The N.C. House voted 96-18 Wednesday in favor of restore a tax credit for historic preservation projects, despite a few objections from Republicans.
A final vote is Thursday.
House Bill 152 would create a scaled-back version of the tax credit, which expired at the beginning of the year as part of a Republican-led tax reform effort. The new credits would pay property owners less than the original program, with an expected annual cost to the state of $8 million. The available credit would be larger in the state’s poorest counties.
Gov. Pat McCrory has made the program a major legislative priority this session.
“This is a huge economic boon for the state of North Carolina, and we can see it in all our communities as we travel around,” said Rep. Stephen Ross, a Burlington Republican and the sponsor of the bill.
Fuquay-Varina Mayor John Byrne said Wednesday “there’s some good common sense” to restore the credits. He renovated historic buildings in downtown Fuquay-Varina after receiving thousands of dollars in tax credits.
“All the money goes into helping towns and counties in North Carolina,” he said. “So it’s not like the money goes somewhere else. It’s invested right back into dilapidated properties, or you’re extending the life of a property where there’s already infrastructure.”
Byrne, the mayor since 2001, began buying and renovating historic buildings in 1992. Those included a hotel and a palatial home on Main Street, which he turned into the Ben Wiley Apartments and the Fuquay Mineral Spring Inn and Garden, respectively.
Susan Kluttz, secretary of Secretary of the North Carolina Department of Cultural Resources, visited Fuquay-Varina and Apex earlier this year to see how the towns had taken advantage of the historic tax credit program.
Opponents of the program say lower tax rates across the board are a better way to expand the economy. But Ross said a legislative study found that the historic credits have generated 2.5 times as many jobs as an across-the-board tax cut with the same cost.
Byrne added that the credits only are available to rent-producing projects, such as shops or apartments, not just homeowners restoring a building. He cited downtown Durham’s success in fixing buildings with the assistance of the tax credits, which have generated shops, restaurants and tourism.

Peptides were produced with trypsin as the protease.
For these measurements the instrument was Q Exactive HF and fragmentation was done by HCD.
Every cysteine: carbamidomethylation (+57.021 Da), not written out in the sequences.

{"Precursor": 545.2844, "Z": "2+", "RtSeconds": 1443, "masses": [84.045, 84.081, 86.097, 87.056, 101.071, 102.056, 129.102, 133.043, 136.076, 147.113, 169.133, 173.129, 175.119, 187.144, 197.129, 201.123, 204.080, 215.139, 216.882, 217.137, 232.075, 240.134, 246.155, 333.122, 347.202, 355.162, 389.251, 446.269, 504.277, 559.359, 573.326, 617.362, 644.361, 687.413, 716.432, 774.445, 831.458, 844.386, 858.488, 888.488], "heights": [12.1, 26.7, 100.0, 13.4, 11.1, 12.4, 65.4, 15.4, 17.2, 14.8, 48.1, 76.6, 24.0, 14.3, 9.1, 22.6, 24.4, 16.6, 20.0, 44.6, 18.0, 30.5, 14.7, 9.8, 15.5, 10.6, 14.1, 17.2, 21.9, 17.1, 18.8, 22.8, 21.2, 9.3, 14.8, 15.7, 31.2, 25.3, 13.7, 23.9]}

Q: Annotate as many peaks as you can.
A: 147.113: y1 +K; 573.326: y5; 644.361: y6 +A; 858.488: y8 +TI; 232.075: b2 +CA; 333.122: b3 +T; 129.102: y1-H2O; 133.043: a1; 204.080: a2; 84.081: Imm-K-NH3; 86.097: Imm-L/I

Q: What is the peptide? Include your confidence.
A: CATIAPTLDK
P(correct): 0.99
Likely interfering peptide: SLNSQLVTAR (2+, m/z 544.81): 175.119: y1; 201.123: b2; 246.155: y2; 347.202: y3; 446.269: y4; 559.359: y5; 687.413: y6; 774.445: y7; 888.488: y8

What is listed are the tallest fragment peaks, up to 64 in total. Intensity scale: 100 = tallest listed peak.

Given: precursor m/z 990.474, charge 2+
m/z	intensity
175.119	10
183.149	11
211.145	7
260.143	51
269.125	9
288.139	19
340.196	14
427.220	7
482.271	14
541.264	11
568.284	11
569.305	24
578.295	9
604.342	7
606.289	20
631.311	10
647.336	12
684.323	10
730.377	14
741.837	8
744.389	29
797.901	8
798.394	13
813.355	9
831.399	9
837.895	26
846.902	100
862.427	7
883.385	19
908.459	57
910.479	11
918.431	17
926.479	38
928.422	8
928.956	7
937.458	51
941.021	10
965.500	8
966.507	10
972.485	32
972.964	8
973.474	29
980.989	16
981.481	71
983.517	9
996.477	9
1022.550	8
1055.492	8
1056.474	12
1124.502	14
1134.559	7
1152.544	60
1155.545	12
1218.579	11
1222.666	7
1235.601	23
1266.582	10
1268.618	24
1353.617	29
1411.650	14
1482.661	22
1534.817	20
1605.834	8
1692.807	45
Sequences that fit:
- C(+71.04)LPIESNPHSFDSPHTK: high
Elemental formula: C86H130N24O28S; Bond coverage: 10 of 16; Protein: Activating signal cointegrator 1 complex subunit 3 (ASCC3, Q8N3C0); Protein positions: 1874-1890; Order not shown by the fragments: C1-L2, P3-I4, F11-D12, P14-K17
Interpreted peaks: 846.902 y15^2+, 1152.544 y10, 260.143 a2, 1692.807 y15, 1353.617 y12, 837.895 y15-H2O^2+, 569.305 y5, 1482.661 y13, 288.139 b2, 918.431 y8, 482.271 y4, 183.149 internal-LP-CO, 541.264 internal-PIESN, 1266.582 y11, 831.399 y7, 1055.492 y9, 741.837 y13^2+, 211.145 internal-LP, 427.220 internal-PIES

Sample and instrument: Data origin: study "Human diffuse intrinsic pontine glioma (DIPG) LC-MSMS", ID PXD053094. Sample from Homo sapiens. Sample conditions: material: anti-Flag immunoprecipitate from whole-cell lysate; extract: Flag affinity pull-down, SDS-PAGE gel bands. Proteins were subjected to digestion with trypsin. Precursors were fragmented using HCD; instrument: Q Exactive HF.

“You have to create income,” said Byrne, who said he spoke to McCrory at the recent North Carolina Main Street conference about the tax credit program. “You know, it’s not a giveaway program.”
Because renovating a historic building is more costly than new construction, Ross said the projects likely won’t happen without the tax credit.
“That would be a huge lost opportunity, especially for economically depressed small towns that are rich in history but low in wealth,” Ross said.
Rep. Jeff Collins, a Rocky Mount Republican, said he can’t support the proposal unless local governments are required to match the credits.
“I don’t see any local commitment here, and that’s always really bothered me,” he said.
Rep. Bert Jones, a Reidsville Republican, also opposed the bill because he said poorer communities would be better off with a grant program that allows them to choose what projects would benefit them.
Byrne said programs already are in place at the county level for restoring landmark buildings that require a town match.
The bill faces a challenge in the Senate.
Will Doran contributed to this report.